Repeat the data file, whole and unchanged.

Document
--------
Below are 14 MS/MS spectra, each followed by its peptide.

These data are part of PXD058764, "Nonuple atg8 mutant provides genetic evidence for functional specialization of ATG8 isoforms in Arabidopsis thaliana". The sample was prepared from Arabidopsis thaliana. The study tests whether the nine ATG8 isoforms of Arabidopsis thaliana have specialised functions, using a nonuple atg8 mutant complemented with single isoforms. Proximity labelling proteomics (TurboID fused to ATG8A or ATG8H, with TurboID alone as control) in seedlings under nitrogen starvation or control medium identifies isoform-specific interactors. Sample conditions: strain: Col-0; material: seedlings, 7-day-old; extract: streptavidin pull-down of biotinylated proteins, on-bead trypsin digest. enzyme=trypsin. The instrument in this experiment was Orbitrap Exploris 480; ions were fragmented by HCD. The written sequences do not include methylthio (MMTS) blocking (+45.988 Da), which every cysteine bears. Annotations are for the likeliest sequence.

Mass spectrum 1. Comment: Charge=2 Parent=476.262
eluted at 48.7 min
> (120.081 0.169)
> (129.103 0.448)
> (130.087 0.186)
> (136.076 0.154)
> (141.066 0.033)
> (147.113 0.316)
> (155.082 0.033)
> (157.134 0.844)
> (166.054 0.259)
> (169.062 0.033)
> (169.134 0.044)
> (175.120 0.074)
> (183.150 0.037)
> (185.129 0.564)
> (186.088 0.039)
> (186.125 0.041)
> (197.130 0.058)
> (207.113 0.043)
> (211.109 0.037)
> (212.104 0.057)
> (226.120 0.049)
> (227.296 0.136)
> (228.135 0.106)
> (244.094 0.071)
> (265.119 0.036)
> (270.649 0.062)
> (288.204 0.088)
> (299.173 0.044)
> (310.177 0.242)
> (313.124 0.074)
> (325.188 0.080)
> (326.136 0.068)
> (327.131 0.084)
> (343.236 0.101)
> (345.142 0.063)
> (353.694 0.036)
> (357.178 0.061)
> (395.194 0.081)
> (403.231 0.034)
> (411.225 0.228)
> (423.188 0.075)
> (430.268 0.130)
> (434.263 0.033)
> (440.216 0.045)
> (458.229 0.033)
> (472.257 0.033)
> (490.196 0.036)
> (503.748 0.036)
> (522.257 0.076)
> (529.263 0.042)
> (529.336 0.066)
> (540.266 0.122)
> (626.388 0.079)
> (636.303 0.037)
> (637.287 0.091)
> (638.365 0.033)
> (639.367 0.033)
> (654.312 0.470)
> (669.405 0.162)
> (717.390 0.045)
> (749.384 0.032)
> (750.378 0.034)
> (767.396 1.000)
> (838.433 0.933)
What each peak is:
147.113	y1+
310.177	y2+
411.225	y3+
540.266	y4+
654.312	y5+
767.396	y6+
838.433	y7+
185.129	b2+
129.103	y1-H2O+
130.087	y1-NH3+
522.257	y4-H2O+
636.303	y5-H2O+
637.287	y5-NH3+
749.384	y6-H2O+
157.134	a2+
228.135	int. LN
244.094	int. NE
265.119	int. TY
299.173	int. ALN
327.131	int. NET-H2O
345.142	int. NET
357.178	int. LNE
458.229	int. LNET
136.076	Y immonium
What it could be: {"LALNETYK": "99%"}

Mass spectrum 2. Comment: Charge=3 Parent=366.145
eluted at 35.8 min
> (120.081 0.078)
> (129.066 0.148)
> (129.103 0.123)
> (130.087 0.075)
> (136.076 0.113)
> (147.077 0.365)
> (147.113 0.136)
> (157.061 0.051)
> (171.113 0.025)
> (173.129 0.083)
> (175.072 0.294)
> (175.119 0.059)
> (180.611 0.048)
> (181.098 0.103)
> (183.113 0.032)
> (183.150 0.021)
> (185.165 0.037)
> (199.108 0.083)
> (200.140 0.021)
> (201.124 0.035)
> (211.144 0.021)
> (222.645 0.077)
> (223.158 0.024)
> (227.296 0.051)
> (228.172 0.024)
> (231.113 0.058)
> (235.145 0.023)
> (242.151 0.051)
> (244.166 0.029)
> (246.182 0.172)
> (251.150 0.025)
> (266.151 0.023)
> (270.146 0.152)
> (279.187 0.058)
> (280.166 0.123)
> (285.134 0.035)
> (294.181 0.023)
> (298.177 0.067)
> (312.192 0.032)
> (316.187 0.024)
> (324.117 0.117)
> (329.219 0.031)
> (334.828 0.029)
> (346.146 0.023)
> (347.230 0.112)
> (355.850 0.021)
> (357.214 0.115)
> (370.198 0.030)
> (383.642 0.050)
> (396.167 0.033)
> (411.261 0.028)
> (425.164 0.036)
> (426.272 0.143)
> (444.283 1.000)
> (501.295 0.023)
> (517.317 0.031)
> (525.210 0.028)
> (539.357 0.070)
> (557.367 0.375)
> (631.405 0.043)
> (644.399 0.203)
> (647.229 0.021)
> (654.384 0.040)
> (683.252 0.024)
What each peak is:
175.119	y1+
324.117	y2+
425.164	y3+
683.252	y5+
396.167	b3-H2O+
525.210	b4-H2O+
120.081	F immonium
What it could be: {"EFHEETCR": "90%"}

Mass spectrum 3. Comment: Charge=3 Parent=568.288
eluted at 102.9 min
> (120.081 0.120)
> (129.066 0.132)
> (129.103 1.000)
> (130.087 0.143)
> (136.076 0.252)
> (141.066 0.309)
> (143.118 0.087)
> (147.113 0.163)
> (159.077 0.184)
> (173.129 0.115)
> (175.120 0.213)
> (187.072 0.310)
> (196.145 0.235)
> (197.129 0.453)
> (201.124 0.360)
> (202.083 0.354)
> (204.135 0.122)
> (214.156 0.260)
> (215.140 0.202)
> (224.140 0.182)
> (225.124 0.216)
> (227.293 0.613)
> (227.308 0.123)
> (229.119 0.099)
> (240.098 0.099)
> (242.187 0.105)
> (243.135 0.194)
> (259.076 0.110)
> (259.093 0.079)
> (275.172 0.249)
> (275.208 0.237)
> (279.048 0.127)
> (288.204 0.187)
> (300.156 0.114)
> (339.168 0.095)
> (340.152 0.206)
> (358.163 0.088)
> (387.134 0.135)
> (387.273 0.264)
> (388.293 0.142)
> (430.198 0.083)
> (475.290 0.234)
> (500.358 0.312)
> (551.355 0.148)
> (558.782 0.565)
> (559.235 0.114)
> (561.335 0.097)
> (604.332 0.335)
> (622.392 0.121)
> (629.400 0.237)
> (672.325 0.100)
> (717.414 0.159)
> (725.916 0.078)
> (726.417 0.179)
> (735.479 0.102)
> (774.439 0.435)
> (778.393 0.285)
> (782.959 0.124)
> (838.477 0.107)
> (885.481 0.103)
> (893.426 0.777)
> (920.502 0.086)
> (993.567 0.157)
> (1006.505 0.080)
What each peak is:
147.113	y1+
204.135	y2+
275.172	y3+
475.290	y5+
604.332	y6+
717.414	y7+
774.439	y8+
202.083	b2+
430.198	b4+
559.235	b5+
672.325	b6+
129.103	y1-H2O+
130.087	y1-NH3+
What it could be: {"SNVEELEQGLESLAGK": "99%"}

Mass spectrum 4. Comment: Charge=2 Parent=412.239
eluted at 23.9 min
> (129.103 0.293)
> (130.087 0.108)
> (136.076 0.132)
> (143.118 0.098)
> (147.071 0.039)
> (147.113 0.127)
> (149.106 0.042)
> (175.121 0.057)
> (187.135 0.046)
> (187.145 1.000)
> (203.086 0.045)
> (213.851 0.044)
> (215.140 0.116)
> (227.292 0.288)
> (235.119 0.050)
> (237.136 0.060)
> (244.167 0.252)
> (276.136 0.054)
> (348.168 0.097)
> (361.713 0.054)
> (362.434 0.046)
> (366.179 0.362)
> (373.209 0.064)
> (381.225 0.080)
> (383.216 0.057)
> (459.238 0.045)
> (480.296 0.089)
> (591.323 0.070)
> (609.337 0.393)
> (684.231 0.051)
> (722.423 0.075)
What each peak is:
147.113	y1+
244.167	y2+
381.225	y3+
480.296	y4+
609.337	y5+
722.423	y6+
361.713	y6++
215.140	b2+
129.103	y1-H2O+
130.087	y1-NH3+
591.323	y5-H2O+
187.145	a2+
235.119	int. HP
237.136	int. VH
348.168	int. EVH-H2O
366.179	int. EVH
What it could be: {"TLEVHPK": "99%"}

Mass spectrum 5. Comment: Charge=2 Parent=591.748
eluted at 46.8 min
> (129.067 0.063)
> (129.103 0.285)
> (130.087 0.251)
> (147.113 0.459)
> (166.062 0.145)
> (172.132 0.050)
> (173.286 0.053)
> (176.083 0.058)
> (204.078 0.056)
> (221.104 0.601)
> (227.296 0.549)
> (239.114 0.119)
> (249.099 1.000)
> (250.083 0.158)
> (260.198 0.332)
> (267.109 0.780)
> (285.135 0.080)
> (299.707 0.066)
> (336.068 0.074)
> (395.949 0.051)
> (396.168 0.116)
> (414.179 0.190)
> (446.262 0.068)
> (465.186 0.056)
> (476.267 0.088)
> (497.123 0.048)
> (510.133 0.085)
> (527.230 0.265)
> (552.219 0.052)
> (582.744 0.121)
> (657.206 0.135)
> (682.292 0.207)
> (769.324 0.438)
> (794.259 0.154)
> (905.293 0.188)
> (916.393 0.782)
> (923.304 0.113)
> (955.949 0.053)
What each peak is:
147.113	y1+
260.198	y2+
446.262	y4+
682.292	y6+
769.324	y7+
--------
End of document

Below are 14 MS/MS spectra, each followed by its peptide.

These data are part of PXD058764, "Nonuple atg8 mutant provides genetic evidence for functional specialization of ATG8 isoforms in Arabidopsis thaliana". The sample was prepared from Arabidopsis thaliana. The study tests whether the nine ATG8 isoforms of Arabidopsis thaliana have specialised functions, using a nonuple atg8 mutant complemented with single isoforms. Proximity labelling proteomics (TurboID fused to ATG8A or ATG8H, with TurboID alone as control) in seedlings under nitrogen starvation or control medium identifies isoform-specific interactors. Sample conditions: strain: Col-0; material: seedlings, 7-day-old; extract: streptavidin pull-down of biotinylated proteins, on-bead trypsin digest. enzyme=trypsin. The instrument in this experiment was Orbitrap Exploris 480; ions were fragmented by HCD. The written sequences do not include methylthio (MMTS) blocking (+45.988 Da), which every cysteine bears. Annotations are for the likeliest sequence.

Mass spectrum 1. Comment: Charge=2 Parent=476.262
eluted at 48.7 min
> (120.081 0.169)
> (129.103 0.448)
> (130.087 0.186)
> (136.076 0.154)
> (141.066 0.033)
> (147.113 0.316)
> (155.082 0.033)
> (157.134 0.844)
> (166.054 0.259)
> (169.062 0.033)
> (169.134 0.044)
> (175.120 0.074)
> (183.150 0.037)
> (185.129 0.564)
> (186.088 0.039)
> (186.125 0.041)
> (197.130 0.058)
> (207.113 0.043)
> (211.109 0.037)
> (212.104 0.057)
> (226.120 0.049)
> (227.296 0.136)
> (228.135 0.106)
> (244.094 0.071)
> (265.119 0.036)
> (270.649 0.062)
> (288.204 0.088)
> (299.173 0.044)
> (310.177 0.242)
> (313.124 0.074)
> (325.188 0.080)
> (326.136 0.068)
> (327.131 0.084)
> (343.236 0.101)
> (345.142 0.063)
> (353.694 0.036)
> (357.178 0.061)
> (395.194 0.081)
> (403.231 0.034)
> (411.225 0.228)
> (423.188 0.075)
> (430.268 0.130)
> (434.263 0.033)
> (440.216 0.045)
> (458.229 0.033)
> (472.257 0.033)
> (490.196 0.036)
> (503.748 0.036)
> (522.257 0.076)
> (529.263 0.042)
> (529.336 0.066)
> (540.266 0.122)
> (626.388 0.079)
> (636.303 0.037)
> (637.287 0.091)
> (638.365 0.033)
> (639.367 0.033)
> (654.312 0.470)
> (669.405 0.162)
> (717.390 0.045)
> (749.384 0.032)
> (750.378 0.034)
> (767.396 1.000)
> (838.433 0.933)
What each peak is:
147.113	y1+
310.177	y2+
411.225	y3+
540.266	y4+
654.312	y5+
767.396	y6+
838.433	y7+
185.129	b2+
129.103	y1-H2O+
130.087	y1-NH3+
522.257	y4-H2O+
636.303	y5-H2O+
637.287	y5-NH3+
749.384	y6-H2O+
157.134	a2+
228.135	int. LN
244.094	int. NE
265.119	int. TY
299.173	int. ALN
327.131	int. NET-H2O
345.142	int. NET
357.178	int. LNE
458.229	int. LNET
136.076	Y immonium
What it could be: {"LALNETYK": "99%"}

Mass spectrum 2. Comment: Charge=3 Parent=366.145
eluted at 35.8 min
> (120.081 0.078)
> (129.066 0.148)
> (129.103 0.123)
> (130.087 0.075)
> (136.076 0.113)
> (147.077 0.365)
> (147.113 0.136)
> (157.061 0.051)
> (171.113 0.025)
> (173.129 0.083)
> (175.072 0.294)
> (175.119 0.059)
> (180.611 0.048)
> (181.098 0.103)
> (183.113 0.032)
> (183.150 0.021)
> (185.165 0.037)
> (199.108 0.083)
> (200.140 0.021)
> (201.124 0.035)
> (211.144 0.021)
> (222.645 0.077)
> (223.158 0.024)
> (227.296 0.051)
> (228.172 0.024)
> (231.113 0.058)
> (235.145 0.023)
> (242.151 0.051)
> (244.166 0.029)
> (246.182 0.172)
> (251.150 0.025)
> (266.151 0.023)
> (270.146 0.152)
> (279.187 0.058)
> (280.166 0.123)
> (285.134 0.035)
> (294.181 0.023)
> (298.177 0.067)
> (312.192 0.032)
> (316.187 0.024)
> (324.117 0.117)
> (329.219 0.031)
> (334.828 0.029)
> (346.146 0.023)
> (347.230 0.112)
> (355.850 0.021)
> (357.214 0.115)
> (370.198 0.030)
> (383.642 0.050)
> (396.167 0.033)
> (411.261 0.028)
> (425.164 0.036)
> (426.272 0.143)
> (444.283 1.000)
> (501.295 0.023)
> (517.317 0.031)
> (525.210 0.028)
> (539.357 0.070)
> (557.367 0.375)
> (631.405 0.043)
> (644.399 0.203)
> (647.229 0.021)
> (654.384 0.040)
> (683.252 0.024)
What each peak is:
175.119	y1+
324.117	y2+
425.164	y3+
683.252	y5+
396.167	b3-H2O+
525.210	b4-H2O+
120.081	F immonium
What it could be: {"EFHEETCR": "90%"}

Mass spectrum 3. Comment: Charge=3 Parent=568.288
eluted at 102.9 min
> (120.081 0.120)
> (129.066 0.132)
> (129.103 1.000)
> (130.087 0.143)
> (136.076 0.252)
> (141.066 0.309)
> (143.118 0.087)
> (147.113 0.163)
> (159.077 0.184)
> (173.129 0.115)
> (175.120 0.213)
> (187.072 0.310)
> (196.145 0.235)
> (197.129 0.453)
> (201.124 0.360)
> (202.083 0.354)
> (204.135 0.122)
> (214.156 0.260)
> (215.140 0.202)
> (224.140 0.182)
> (225.124 0.216)
> (227.293 0.613)
> (227.308 0.123)
> (229.119 0.099)
> (240.098 0.099)
> (242.187 0.105)
> (243.135 0.194)
> (259.076 0.110)
> (259.093 0.079)
> (275.172 0.249)
> (275.208 0.237)
> (279.048 0.127)
> (288.204 0.187)
> (300.156 0.114)
> (339.168 0.095)
> (340.152 0.206)
> (358.163 0.088)
> (387.134 0.135)
> (387.273 0.264)
> (388.293 0.142)
> (430.198 0.083)
> (475.290 0.234)
> (500.358 0.312)
> (551.355 0.148)
> (558.782 0.565)
> (559.235 0.114)
> (561.335 0.097)
> (604.332 0.335)
> (622.392 0.121)
> (629.400 0.237)
> (672.325 0.100)
> (717.414 0.159)
> (725.916 0.078)
> (726.417 0.179)
> (735.479 0.102)
> (774.439 0.435)
> (778.393 0.285)
> (782.959 0.124)
> (838.477 0.107)
> (885.481 0.103)
> (893.426 0.777)
> (920.502 0.086)
> (993.567 0.157)
> (1006.505 0.080)
What each peak is:
147.113	y1+
204.135	y2+
275.172	y3+
475.290	y5+
604.332	y6+
717.414	y7+
774.439	y8+
202.083	b2+
430.198	b4+
559.235	b5+
672.325	b6+
129.103	y1-H2O+
130.087	y1-NH3+
What it could be: {"SNVEELEQGLESLAGK": "99%"}

Mass spectrum 4. Comment: Charge=2 Parent=412.239
eluted at 23.9 min
> (129.103 0.293)
> (130.087 0.108)
> (136.076 0.132)
> (143.118 0.098)
> (147.071 0.039)
> (147.113 0.127)
> (149.106 0.042)
> (175.121 0.057)
> (187.135 0.046)
> (187.145 1.000)
> (203.086 0.045)
> (213.851 0.044)
> (215.140 0.116)
> (227.292 0.288)
> (235.119 0.050)
> (237.136 0.060)
> (244.167 0.252)
> (276.136 0.054)
> (348.168 0.097)
> (361.713 0.054)
> (362.434 0.046)
> (366.179 0.362)
> (373.209 0.064)
> (381.225 0.080)
> (383.216 0.057)
> (459.238 0.045)
> (480.296 0.089)
> (591.323 0.070)
> (609.337 0.393)
> (684.231 0.051)
> (722.423 0.075)
What each peak is:
147.113	y1+
244.167	y2+
381.225	y3+
480.296	y4+
609.337	y5+
722.423	y6+
361.713	y6++
215.140	b2+
129.103	y1-H2O+
130.087	y1-NH3+
591.323	y5-H2O+
187.145	a2+
235.119	int. HP
237.136	int. VH
348.168	int. EVH-H2O
366.179	int. EVH
What it could be: {"TLEVHPK": "99%"}

Mass spectrum 5. Comment: Charge=2 Parent=591.748
eluted at 46.8 min
> (129.067 0.063)
> (129.103 0.285)
> (130.087 0.251)
> (147.113 0.459)
> (166.062 0.145)
> (172.132 0.050)
> (173.286 0.053)
> (176.083 0.058)
> (204.078 0.056)
> (221.104 0.601)
> (227.296 0.549)
> (239.114 0.119)
> (249.099 1.000)
> (250.083 0.158)
> (260.198 0.332)
> (267.109 0.780)
> (285.135 0.080)
> (299.707 0.066)
> (336.068 0.074)
> (395.949 0.051)
> (396.168 0.116)
> (414.179 0.190)
> (446.262 0.068)
> (465.186 0.056)
> (476.267 0.088)
> (497.123 0.048)
> (510.133 0.085)
> (527.230 0.265)
> (552.219 0.052)
> (582.744 0.121)
> (657.206 0.135)
> (682.292 0.207)
> (769.324 0.438)
> (794.259 0.154)
> (905.293 0.188)
> (916.393 0.782)
> (923.304 0.113)
> (955.949 0.053)
What each peak is:
147.113	y1+
260.198	y2+
446.262	y4+
682.292	y6+
769.324	y7+